Edward Cornish in 'The study of the future' (p. 97-8):
Most people are almost totally preoccupied with their immediate concerns. Thinking about what might happen five or 10 years from now seems to them merely idle speculation. But the fact is that the problems of today did not appear suddenly out of thin air; they have been building up, often for many years, and might have been dealt with fairly easily if they had been tackled earlier. The crisis we face today is generally the minor problem we neglected yesterday.
In addition to discounting the future, most people tend not to recognize gradual change. For example, a 2% increase per year in air pollution might attract little notice, yet it means that air pollution will double in 34 years! The doubling of the population of a city over the course of a generation means a drastic transformation of the life of that city for better or worse. Futurists generally want to identify such gradual changes, so that they can be monitored and timely action taken to avoid painful crises.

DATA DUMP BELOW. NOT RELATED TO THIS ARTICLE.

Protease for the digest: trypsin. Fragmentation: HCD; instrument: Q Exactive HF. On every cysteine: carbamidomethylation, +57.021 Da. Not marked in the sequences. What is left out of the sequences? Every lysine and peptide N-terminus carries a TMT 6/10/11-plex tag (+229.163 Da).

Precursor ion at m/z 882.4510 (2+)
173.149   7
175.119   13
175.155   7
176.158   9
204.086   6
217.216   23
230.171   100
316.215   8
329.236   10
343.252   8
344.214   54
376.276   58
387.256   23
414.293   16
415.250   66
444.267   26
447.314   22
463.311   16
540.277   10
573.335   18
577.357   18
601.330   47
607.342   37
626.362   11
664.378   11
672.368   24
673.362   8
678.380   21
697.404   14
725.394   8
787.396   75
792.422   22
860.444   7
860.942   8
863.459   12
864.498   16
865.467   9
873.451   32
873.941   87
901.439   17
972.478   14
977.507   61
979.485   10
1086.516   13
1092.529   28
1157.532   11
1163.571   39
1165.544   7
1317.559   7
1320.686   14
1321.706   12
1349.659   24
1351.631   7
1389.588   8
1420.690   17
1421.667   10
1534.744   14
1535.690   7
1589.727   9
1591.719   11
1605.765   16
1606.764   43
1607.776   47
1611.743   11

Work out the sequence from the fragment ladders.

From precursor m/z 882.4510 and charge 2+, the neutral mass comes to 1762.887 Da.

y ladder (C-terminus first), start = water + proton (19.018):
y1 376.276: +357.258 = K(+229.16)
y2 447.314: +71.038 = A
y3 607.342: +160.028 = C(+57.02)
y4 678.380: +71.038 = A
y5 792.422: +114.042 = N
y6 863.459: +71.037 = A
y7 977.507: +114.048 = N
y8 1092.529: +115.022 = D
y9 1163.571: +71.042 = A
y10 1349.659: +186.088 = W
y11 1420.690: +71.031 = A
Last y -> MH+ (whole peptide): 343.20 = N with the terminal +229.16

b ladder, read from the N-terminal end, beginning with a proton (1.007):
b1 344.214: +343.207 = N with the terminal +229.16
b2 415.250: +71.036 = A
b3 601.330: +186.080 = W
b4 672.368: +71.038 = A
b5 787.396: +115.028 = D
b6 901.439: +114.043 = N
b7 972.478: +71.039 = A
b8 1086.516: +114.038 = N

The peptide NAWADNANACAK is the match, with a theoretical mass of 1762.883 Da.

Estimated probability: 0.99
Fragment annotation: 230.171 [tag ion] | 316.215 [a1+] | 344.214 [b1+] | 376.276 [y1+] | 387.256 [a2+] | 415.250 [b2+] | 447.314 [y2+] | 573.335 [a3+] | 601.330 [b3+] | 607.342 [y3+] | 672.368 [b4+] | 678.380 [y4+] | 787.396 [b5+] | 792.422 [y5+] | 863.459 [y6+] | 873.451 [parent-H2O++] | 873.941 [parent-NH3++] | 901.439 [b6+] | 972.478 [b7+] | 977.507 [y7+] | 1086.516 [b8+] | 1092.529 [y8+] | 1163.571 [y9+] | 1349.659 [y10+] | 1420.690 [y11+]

When a problem reaches the crisis stage – that is, when the pain of the situation has become unbearable – it generally gets attention. But at that point it can be solved only with fantastic expenditures of time and money, and in many cases it simply cannot be solved at all. The damage has been done, and people just have to live with it. On the other hand, a small change that is wisely introduced today can result in major improvements in the years ahead. Such a change may be likened to a seed that is planted in good soil and grows, almost by itself, into a great tree. Thus, time is a crucial element that can make things easy to accomplish – or impossible.